‘Housing Is Health Care’: USICH Director Delivers Remarks to National Health Care for the Homeless Conference
This week, USICH Executive Director Jeff Olivet delivered remarks at the National Health Care for the Homeless Conference and Policy Symposium.
The conference is presented by the National Health Care for the Homeless Council and supported by the Department of Health and Human Services (HHS) Health Resources and Services Administration (HRSA), which is a member of USICH.
What follows is an excerpt of Director Olivet's prepared remarks:
It is so good to be here with you all today. Being at this conference with so many of you over the past 25 years has been a great source of strength and connection for me since I joined the Health Care for the Homeless (HCH) movement in 1998 as a street outreach worker at Albuquerque Health Care for the Homeless.
One thing we know from decades of HCH work is that homelessness is deadly. Every year, far too many of our brothers and sisters die without homes. And every year, far too many of us read their names and light candles to remember them on the longest night of the year. I would like to commend you all for the life-saving work you do every day, and I would like to commend the council (HCH) and NCAB for your great leadership in shining a light on the mortality associated with homelessness.
When I joined the Biden-Harris administration a year and a half ago, I brought with me the deep belief, cultivated in rooms just like this one, that homelessness is a life-and-death public health crisis, and that to solve it, we must bring the same urgency, creativity, and compassion that we bring to any life-and-death public health crisis—a hurricane, a wildfire, a flood, or a global pandemic.
I also brought a deep belief that homelessness is solvable. The HCH movement taught me that “housing is health care.” I believed it when I first heard this phrase 20 years ago, and I still believe it today.
It was in this context that our amazing team at the U.S. Interagency Council on Homelessness (USICH) developed All In: The Federal Strategic Plan to Prevent and End Homelessness, which we released in December. All In strives for racial justice, acknowledging that homelessness disproportionately impacts people of color.
The plan centers the voice and the power of people with lived experience, knowing that only when people with lived experience are in leadership will we create meaningful and sustainable solutions.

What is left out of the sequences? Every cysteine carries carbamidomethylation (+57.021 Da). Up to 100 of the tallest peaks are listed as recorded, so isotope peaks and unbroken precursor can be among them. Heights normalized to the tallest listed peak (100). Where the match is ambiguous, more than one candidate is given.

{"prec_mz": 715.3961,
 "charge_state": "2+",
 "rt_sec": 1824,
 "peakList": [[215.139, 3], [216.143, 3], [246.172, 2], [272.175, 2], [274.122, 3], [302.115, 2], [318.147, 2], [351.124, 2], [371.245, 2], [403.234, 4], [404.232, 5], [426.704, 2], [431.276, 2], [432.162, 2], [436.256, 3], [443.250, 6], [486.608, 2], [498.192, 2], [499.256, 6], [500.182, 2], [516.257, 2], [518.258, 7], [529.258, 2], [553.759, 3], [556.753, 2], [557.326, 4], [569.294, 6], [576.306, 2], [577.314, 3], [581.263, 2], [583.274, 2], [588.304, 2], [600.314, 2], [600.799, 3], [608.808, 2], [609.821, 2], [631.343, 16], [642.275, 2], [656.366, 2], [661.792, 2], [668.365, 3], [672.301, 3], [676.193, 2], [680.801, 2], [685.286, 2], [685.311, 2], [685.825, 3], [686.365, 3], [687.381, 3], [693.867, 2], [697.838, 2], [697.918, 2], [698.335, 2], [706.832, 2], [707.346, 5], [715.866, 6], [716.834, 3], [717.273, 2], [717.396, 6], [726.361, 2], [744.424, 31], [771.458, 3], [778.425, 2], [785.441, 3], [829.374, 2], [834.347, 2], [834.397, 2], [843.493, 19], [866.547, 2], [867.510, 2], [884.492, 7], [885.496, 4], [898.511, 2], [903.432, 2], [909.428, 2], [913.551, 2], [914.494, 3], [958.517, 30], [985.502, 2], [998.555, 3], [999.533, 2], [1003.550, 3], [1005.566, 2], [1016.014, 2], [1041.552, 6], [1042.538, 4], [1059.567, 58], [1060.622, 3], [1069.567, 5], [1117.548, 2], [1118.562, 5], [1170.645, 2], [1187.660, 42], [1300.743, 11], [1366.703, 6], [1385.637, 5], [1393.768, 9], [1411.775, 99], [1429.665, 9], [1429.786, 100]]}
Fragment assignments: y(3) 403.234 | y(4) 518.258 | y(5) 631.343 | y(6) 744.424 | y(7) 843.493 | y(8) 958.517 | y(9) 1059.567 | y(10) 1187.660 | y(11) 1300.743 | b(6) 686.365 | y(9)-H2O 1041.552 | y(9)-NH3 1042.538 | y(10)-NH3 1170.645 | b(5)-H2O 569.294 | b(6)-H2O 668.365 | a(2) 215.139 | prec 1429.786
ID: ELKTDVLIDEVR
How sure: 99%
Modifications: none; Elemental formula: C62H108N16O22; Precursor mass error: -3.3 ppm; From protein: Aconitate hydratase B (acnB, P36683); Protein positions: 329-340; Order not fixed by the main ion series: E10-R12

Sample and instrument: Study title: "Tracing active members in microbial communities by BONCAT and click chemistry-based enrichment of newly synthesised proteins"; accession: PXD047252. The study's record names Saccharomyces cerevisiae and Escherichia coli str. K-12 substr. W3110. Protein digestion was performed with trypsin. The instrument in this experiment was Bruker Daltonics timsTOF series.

And the plan goes upstream to prevent homelessness before it starts. To do that, we need to make sure health systems are at the table, along with education, child welfare, criminal justice, behavioral health, and other systems that have a critical role to play in identifying risk of homelessness and ensuring that housing subsidies and wrap-around supports are in place to stabilize people before the point of crisis.
This administration has committed to the work of ending homelessness, not just with words on a page but also with resources to back them up. Building on the historic investments of the last two years, the president’s budget for Fiscal Year 24 includes $22 billion in mandatory spending to guarantee housing vouchers for youth aging out of foster care and extremely low-income veterans. It also includes a plan to expand housing choice vouchers to 130,000 additional households. While we know this is only part of the picture, together, these proposals would create a pathway to finishing the work of ending veteran homelessness and ensuring that no young person—most of whom are youth of color and LGBTQ—ages out of foster care and into homelessness. In the process, this targeted approach will show that universal housing vouchers are possible.
The president’s budget proposes a 64% increase for the PATH program and a 23% increase for the folks right here in this room—Health Care for the Homeless programs.
We also need HCH programs at the table in communities across the country that are struggling to address the crisis of unsheltered homelessness and encampments. I believe that communities can and should address encampments head-on and that the most humane and effective way to do it is through public health, not law enforcement; through housing, not handcuffs.
We need to move with urgency, creativity, and compassion to address encampments because the status quo is not ok. People are living and dying every day on our streets in the throes of mental illness, addiction, medical crises, and deadly violence. Two weeks ago, when Jordan Neely was killed on a New York City subway car, when the life was choked out of him, we saw the worst of what can happen when we dehumanize one another, when we forget that everyone we see on the street, in a shelter, in an encampment, or on a subway train is a son, daughter, sister, brother, mother, father, friend.
When we forget one another’s humanity, we have failed as a society. But when we remember the full humanity of all those around us, we cannot help but succeed.
So look around. Take a moment to recognize and remember the full humanity of the person sitting next to you, the full humanity of every single person gathered together in this room today.
Look at our collective compassion. Look at our collective power. Look at the unstoppable impact of our collective work.
That’s right. Together, we are strong. Together, we cannot fail. Together, we will succeed in ensuring that everyone in this nation has access to the care and support they need and a safe place to call home.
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